Friday, July 5, 2013

DC Diary: American Indian museum celebrates diversity and creativity

I visited the wonderful Museum of the American Indian on the Mall last Monday. This museum does not concentrate on the history of the American Indian, though the American people should definitely learn more about that. Instead, it concentrates on present-day American Indians and their vibrant culture.

I particularly like the art of the Northwest Coast tribes. These indigenous people lived along the Pacific coast of America from the California border to Alaska. They are noted for their totem poles, which feature elaborate stylized figures of animals and humans. Their style is unique and instantly recognizable.

The store at the Museum is stuffed with beautiful and unusual merchandise. I noticed two neckties with beautiful Tlingit designs on them. I considered buying one for a few moments, but then realized that I couldn't wear them at work in DC. Then I began to wonder why.

America is filled with different cultures. Tlingit art is attractive, but so is Navajo pottery from the Southwest. Mexico has a large number of distinct cultures, each with its own style of art and manner of dress. Yet when you walk about DC on a weekday, all you will see is dark suits and plain ties.

I come from California, where I worked for years in the computer industry. The required uniform there is informal, depending on the company, but sometimes nothing more than shorts and a tee-shirt. The engineers there have dressed like that for decades.

About 1981, an employee from IBM arrived at Microsoft's office in Redmond to inquire about buying an operating system for a new desktop computer. He was met at the door by a young man in a sweater. He assumed the man was the office boy, but he was wrong. The man was Bill Gates, not yet a household name, but already the head of Microsoft. In Silicon Valley today, if you are talking to a man in a suit, you can assume he doesn't know anything about the product.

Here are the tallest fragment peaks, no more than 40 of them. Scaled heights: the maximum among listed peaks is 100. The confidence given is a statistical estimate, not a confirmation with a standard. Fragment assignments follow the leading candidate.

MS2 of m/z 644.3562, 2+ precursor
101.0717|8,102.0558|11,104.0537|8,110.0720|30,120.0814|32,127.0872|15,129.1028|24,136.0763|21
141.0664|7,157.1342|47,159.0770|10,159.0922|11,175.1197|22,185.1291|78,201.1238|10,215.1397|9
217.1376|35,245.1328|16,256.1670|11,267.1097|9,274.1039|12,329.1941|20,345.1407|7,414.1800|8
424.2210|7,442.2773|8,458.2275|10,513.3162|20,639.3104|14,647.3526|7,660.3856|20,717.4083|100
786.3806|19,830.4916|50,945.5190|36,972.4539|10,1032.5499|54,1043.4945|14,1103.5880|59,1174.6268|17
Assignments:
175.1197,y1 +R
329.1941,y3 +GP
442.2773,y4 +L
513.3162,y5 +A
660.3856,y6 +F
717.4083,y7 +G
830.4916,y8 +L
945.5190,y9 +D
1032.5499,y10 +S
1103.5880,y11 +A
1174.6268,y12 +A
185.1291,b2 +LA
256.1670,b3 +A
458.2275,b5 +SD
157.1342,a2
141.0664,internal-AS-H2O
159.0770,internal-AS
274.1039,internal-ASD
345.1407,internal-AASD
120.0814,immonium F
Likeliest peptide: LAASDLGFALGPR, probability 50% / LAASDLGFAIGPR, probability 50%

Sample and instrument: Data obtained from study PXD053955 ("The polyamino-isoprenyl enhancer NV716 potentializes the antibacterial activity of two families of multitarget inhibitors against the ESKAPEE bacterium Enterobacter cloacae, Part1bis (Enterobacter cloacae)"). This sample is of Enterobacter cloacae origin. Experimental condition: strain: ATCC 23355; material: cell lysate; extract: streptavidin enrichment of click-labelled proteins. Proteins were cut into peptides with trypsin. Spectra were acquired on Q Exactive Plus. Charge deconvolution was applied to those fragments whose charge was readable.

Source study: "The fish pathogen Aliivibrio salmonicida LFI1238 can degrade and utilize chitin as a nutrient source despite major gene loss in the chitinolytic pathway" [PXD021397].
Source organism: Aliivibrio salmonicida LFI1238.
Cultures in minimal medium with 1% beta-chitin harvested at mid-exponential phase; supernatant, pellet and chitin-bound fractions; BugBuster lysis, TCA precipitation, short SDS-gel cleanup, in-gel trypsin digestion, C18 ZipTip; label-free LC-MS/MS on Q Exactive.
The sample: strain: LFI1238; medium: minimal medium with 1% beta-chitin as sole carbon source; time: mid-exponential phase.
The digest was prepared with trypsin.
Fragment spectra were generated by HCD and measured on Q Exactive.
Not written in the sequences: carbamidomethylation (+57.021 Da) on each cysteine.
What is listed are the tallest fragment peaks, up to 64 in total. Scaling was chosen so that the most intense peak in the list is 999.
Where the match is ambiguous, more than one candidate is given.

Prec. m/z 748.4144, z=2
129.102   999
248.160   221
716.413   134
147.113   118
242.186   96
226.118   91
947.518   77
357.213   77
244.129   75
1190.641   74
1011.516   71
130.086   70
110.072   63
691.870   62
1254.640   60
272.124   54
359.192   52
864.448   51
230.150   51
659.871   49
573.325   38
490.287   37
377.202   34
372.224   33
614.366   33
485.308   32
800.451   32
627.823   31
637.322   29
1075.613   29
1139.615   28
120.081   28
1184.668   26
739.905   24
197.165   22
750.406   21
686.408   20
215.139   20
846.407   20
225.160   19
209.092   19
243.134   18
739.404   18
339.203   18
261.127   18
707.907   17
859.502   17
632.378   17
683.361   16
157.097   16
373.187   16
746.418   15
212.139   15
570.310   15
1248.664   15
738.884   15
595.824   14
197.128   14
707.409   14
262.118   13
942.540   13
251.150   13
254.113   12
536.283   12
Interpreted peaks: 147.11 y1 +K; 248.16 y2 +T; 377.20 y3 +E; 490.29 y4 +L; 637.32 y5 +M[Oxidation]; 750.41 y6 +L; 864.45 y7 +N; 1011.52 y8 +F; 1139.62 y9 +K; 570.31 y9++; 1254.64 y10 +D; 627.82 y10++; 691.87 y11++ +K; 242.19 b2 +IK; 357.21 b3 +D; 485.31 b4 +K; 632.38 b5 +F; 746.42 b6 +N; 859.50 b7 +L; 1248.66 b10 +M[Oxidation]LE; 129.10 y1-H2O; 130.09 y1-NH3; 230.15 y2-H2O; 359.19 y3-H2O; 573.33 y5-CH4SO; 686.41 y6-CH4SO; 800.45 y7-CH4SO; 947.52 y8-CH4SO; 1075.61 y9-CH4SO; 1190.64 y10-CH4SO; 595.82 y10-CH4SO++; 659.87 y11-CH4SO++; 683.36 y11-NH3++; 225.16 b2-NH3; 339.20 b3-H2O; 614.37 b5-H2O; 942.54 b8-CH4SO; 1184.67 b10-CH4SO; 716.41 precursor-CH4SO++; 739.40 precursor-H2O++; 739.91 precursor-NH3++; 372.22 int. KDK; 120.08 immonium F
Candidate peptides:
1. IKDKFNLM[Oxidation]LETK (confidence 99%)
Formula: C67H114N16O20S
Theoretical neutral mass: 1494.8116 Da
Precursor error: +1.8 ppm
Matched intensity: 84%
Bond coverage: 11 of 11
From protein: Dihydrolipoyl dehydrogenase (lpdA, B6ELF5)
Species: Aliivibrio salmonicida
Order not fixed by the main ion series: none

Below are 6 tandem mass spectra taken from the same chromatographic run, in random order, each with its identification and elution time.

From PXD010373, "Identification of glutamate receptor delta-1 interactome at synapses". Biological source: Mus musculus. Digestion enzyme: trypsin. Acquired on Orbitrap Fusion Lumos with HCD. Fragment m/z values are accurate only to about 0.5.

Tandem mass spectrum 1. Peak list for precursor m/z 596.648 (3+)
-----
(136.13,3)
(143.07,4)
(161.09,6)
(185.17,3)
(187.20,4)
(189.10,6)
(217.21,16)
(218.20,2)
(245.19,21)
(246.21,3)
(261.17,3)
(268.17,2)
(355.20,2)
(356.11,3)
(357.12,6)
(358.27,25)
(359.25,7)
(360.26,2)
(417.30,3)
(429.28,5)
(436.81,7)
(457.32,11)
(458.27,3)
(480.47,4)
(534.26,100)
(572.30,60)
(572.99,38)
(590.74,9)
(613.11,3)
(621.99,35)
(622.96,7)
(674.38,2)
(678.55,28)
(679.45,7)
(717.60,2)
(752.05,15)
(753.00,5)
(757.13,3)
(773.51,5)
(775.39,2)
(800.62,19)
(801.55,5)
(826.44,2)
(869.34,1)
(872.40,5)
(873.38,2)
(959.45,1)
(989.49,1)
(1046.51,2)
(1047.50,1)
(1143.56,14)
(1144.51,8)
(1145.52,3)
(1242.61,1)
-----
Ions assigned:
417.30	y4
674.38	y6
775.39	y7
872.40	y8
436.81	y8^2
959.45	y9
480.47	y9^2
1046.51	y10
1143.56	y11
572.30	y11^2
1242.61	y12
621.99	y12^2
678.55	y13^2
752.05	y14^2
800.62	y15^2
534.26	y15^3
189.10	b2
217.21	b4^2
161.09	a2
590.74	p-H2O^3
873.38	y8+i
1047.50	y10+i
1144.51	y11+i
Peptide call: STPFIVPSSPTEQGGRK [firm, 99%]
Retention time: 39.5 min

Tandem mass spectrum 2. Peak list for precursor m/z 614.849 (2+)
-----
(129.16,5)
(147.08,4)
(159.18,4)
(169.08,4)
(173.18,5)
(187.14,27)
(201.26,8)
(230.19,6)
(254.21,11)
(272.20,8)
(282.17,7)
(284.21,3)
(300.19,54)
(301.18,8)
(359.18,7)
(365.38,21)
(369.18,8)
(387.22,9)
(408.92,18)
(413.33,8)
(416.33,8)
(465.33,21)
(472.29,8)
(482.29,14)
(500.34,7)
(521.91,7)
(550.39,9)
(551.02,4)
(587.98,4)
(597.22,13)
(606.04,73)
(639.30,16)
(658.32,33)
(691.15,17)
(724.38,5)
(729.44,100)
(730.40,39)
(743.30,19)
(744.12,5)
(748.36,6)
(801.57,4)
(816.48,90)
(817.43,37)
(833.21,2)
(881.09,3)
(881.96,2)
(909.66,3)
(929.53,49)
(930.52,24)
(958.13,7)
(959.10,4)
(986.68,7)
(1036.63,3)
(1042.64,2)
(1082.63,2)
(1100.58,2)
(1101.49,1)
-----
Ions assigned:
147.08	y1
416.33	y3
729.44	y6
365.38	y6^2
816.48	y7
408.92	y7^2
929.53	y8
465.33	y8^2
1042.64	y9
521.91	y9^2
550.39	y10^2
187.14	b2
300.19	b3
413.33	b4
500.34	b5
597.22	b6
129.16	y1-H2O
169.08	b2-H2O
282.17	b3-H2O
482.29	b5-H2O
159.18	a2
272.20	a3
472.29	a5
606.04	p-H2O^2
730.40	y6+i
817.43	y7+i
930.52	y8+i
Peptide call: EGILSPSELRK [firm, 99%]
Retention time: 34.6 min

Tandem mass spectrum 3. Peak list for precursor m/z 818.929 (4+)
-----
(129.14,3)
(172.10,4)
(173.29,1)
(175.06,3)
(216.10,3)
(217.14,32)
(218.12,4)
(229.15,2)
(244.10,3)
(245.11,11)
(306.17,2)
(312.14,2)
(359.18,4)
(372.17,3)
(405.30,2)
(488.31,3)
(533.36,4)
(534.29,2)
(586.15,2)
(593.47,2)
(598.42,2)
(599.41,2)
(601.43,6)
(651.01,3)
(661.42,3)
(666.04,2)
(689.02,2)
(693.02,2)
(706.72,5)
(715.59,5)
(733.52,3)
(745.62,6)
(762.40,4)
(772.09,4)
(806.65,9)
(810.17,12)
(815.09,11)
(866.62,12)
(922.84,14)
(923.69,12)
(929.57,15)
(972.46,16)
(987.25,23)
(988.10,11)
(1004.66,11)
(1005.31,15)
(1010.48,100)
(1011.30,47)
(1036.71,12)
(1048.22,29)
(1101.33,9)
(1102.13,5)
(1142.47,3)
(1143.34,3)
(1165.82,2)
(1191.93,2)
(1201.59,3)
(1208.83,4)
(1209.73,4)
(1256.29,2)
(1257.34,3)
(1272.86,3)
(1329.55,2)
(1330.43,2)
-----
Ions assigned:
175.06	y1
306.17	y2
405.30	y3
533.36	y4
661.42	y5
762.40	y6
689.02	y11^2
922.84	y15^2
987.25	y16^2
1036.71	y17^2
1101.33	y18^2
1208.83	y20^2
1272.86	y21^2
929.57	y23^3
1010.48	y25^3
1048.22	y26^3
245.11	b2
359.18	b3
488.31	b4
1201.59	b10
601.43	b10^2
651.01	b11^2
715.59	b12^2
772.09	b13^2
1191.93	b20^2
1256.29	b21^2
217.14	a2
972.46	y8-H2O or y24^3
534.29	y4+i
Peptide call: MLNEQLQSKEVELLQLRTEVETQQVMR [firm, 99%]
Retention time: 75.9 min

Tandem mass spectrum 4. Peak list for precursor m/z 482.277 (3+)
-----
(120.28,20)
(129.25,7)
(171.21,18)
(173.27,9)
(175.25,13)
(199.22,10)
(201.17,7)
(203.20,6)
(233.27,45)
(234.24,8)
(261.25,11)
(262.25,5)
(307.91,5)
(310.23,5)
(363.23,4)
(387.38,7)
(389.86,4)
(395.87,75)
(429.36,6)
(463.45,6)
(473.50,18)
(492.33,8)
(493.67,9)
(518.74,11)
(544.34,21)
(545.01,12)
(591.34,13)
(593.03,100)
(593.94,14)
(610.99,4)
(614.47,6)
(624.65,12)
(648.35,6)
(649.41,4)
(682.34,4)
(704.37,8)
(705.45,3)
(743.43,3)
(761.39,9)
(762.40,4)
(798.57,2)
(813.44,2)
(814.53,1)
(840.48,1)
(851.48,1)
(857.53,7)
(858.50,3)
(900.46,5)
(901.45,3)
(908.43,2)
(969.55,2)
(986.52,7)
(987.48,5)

Many managers in DC require their employees to wear expensive, uncomfortable clothes. They expect women to wear high-heeled shoes, although everyone knows that style of shoe causes degenerative arthritis and other painful conditions. Many women wear athletic shoes during their commute and carry their high-heeled shoes in a bag.

Men employed in DC likewise must wear heavy leather shoes, tight collars and tight neckties. Boring neckties.

America has been successful because of its diversity. Freedom of thought produces innovations in science and industry. Rigid and conformist thinking brings stagnation and regression.

America after World War II was a forward-looking country with great energy and a belief in itself. President Truman installed the Marshall plan, an innovative policy that brought Europe from starvation to prosperity in just five years. The Marshall plan was unique in history because it gave loans to nations that America had just defeated in war.

President Eisenhower championed the interstate highway system, which was begun in 1956 with $25 billion in federal funding, equivalent to $214 billion in 2013 dollars. The interstate system eventually cost $450 billion and has been called the largest public works project since the pyramids.
John F. Kennedy proposed a space exploration plan in 1961 that would put a man on the moon within 10 years. The Apollo project cost $158 billion in 2013 dollars.

Today, there is no similar program. America is in the grip of a spiritual malaise. We do not believe in the ability of government to do anything positive, despite the unquestioned success enjoyed by each of the 3 projects mentioned above.

Americans do not believe in science, despite the accomplishments of the Space program and the enormous wealth created by the electronics and computer industries. Americans know that these things exist, but they seem ignorant of the fact that government created them with the assistance of the scientific community.

Americans today would never approve the Marshall plan, which gave American money to foreign governments, despite the fact that the plan led to a prosperous and peaceful Europe. Somehow we have lost the ability to see beyond the price of something and recognize its value.

In line with America's failure of vision, our government employees must all wear the same fashions (from the 1940s) and espouse ideas that went out of fashion when their clothes did. They must all think prescribed thoughts and reject any new ideas.

They must not wear comfortable shoes or neckties with Tlingit designs.

No comments: